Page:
You are on page 1of 5

Special Proceeding No.

1965 involves a petition for guardianship over the person and property of a
certain Juan R. Lagmay. The said petition was filed by Regina Lagmay Valdez who claims to be a
resident of Poblacion, San Fernando, La Union 3 on 24 September 1990, and alleges that Juan R.
Lagmay is "presently residing at No. 2579 Pamintuan Village, Mabalacat, Pampanga." Upon its filing, the
respondent Judge immediately issued an order (a) giving due course to the petition, (b) directing that
notices be served to Juan Lagmay's nearest of kin, namely Bonifacia Lagmay, Lilia Gumangan and
Mariano Lagmay, all residents of Las-ud, Sta. Cruz, Ilocos Sur and (c) directing the latter to submit their
opposition to the petition, if any, on or before 8 October 1990 at 8:30 a.m. 4 No order setting the case for
hearing at that particular date, time and place was issued. It would appear, however, that this 24
September 1990 order was considered by the respondent Judge as the order setting the case for hearing
on 8 October 1990 because respondent Flores prepared the Minutes of the alleged proceedings conducted on 8 October
1990. 5 The said Minutes show that the following exhibits were offered for jurisdictional purposes,: (1)
Notice of hearing, as Exhibit "A" and (b) the dorsal side of Exhibit "A," purportedly to show that Juan
Lagmay's nearest of kin were furnished with the notice of hearing, as Exhibit "A-1. " Said Minutes further
disclose that the petitioner therein was not assisted by counsel; that respondent Flores acted as
Interpreter while respondent Munar acted as Stenographer; and that since no opposition was filed therein,
the testimony of the petitioner was received. The latter then allegedly declared that she is a resident of
Poblacion, San Fernando, La Union; she is Juan Lagmay's niece as he is her father's brother; and Juan
Lagmay is an American citizen, single, childless, a resident of 2579 Pamintuan Village, Mabalacat,
Pampanga and a retired seaman receiving pension from the Social Security Administration of the United
States of America in the amount of $550.00 a month. Thereafter, the respondent Judge issued an order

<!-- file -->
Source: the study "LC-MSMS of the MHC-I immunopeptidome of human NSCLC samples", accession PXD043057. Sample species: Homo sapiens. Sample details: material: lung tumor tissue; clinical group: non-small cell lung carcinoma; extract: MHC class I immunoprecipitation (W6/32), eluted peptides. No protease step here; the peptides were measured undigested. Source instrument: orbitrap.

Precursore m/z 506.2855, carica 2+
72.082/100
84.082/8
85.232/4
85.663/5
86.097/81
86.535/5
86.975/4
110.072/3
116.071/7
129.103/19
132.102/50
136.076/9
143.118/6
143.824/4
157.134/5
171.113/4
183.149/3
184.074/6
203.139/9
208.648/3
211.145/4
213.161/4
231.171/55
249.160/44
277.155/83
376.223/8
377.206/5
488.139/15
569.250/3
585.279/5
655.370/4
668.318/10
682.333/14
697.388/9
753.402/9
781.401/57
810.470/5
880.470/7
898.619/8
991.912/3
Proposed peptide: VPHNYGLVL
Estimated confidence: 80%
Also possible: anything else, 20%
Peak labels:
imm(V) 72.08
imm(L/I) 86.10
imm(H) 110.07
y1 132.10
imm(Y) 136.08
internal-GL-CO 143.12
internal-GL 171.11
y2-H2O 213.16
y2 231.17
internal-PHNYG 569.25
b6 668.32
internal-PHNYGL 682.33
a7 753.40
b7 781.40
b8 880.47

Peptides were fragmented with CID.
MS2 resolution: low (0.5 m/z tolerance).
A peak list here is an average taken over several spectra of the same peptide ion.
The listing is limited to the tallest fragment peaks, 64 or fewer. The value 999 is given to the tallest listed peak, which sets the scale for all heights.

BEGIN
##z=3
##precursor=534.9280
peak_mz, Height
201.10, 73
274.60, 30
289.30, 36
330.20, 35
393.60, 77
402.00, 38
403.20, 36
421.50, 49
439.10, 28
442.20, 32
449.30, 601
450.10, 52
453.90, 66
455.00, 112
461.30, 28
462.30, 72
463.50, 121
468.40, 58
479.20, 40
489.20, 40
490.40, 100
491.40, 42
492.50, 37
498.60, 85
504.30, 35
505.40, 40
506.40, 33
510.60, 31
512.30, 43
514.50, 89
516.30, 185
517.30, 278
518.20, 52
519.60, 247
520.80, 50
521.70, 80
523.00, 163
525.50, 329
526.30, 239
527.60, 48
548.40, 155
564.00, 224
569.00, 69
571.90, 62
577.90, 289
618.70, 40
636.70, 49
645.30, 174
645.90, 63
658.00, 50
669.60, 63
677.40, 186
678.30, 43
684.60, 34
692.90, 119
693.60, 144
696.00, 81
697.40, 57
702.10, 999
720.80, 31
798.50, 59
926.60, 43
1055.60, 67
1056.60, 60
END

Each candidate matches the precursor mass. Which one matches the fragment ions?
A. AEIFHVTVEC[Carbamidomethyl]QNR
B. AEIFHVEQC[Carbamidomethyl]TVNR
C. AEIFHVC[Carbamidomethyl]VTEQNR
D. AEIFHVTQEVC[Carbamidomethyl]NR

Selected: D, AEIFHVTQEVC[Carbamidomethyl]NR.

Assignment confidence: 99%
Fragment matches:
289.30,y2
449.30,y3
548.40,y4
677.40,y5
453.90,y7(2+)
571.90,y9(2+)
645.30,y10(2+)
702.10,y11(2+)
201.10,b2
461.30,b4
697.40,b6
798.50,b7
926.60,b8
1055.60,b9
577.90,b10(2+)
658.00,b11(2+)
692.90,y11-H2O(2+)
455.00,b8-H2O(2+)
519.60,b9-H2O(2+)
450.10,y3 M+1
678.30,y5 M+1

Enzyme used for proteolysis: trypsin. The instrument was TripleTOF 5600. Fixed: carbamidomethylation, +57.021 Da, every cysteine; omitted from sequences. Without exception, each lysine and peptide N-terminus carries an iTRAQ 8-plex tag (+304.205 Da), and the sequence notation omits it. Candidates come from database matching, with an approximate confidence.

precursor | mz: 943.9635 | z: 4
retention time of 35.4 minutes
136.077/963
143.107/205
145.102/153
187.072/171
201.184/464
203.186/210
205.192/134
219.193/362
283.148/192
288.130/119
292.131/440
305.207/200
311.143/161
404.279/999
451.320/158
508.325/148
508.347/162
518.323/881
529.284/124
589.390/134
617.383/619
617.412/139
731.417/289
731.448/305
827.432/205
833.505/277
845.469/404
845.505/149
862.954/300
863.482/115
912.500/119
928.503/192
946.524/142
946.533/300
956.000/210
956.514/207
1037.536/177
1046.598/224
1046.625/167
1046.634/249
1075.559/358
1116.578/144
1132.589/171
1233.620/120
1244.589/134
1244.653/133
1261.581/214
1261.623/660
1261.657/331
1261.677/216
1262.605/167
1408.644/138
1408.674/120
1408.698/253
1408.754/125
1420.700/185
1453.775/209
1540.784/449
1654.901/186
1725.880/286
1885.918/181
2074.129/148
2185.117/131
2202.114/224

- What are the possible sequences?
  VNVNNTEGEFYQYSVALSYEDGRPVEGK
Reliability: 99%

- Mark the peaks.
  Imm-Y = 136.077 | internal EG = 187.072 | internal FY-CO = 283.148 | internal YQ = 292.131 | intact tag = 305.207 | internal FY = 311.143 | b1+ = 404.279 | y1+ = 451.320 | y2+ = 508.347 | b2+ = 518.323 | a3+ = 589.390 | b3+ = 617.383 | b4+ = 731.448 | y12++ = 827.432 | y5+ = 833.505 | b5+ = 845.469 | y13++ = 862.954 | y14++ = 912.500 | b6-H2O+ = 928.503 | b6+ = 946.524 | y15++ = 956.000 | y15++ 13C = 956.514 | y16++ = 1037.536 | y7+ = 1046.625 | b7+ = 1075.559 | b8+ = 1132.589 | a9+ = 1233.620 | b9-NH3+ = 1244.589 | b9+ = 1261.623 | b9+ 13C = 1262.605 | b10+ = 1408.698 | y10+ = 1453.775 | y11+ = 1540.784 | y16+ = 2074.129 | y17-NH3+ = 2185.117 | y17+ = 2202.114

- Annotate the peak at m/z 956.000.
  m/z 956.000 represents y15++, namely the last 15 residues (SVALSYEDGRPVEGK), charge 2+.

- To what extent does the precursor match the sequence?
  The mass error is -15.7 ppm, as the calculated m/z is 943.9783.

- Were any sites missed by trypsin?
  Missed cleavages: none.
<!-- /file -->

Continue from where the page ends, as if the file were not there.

appointing petitioner Regina Valdez as the guardian of the person and property of Juan R. Lagmay, and
directing her to take her oath as such upon the filing of a bond of P500.00, after which she would be
issued letters of guardianship. Without the bond having first been filed, however, respondent Flores
administered the oath to Regina Valdez. 6 Thereafter, or on 18 October 1990, respondent Flores issued to
the latter her letters of guardianship. 7

A closer examination of the so-called proofs of notice of hearing to the nearest of kin, consisting
supposedly of "registry return receipts," reveals that there are no entries in the blanks reserved for
information on the name of sender, name of post office, municipality or province where the same
post office is located, registry number and case number. It is not likewise indicated therein when the
addressees received the "registered" letter. In view thereof, the conclusion that the so-called notices
were not sent at all is inevitable.

Respondent Judge knew or ought to have known that his court was not the proper venue for the
case because the person sought to be placed under guardianship was alleged to be a resident of
Mabalacat, Pampanga. Section 1, Rule 92 of the Revised Rules of Court provides that:

Guardianship of the person or estate of a minor or incompetent may be instituted in


the Court of First Instance of the province, or in the justice of the peace court of the
municipality, or in the municipal court of the chartered city where the minor or
incompetent resides,. . . . (emphasis supplied).

Worse, the aforesaid Order of 24 September 1990 did not even direct that notice be served on Juan
Lagmay, the very party sought to be placed under guardianship. Such an omission, therefore, clearly
violated Section 3, Rule 93 of the Revised Rules of Court which directs the court to fix the time and
place for hearing and cause reasonable notice to be given to the person named in the petition,
including the minor if above 14 years of age or the incompetent himself. We have ruled that service
of notice to the minor above 14 years of age or the incompetent is jurisdictional. 8 Failing to have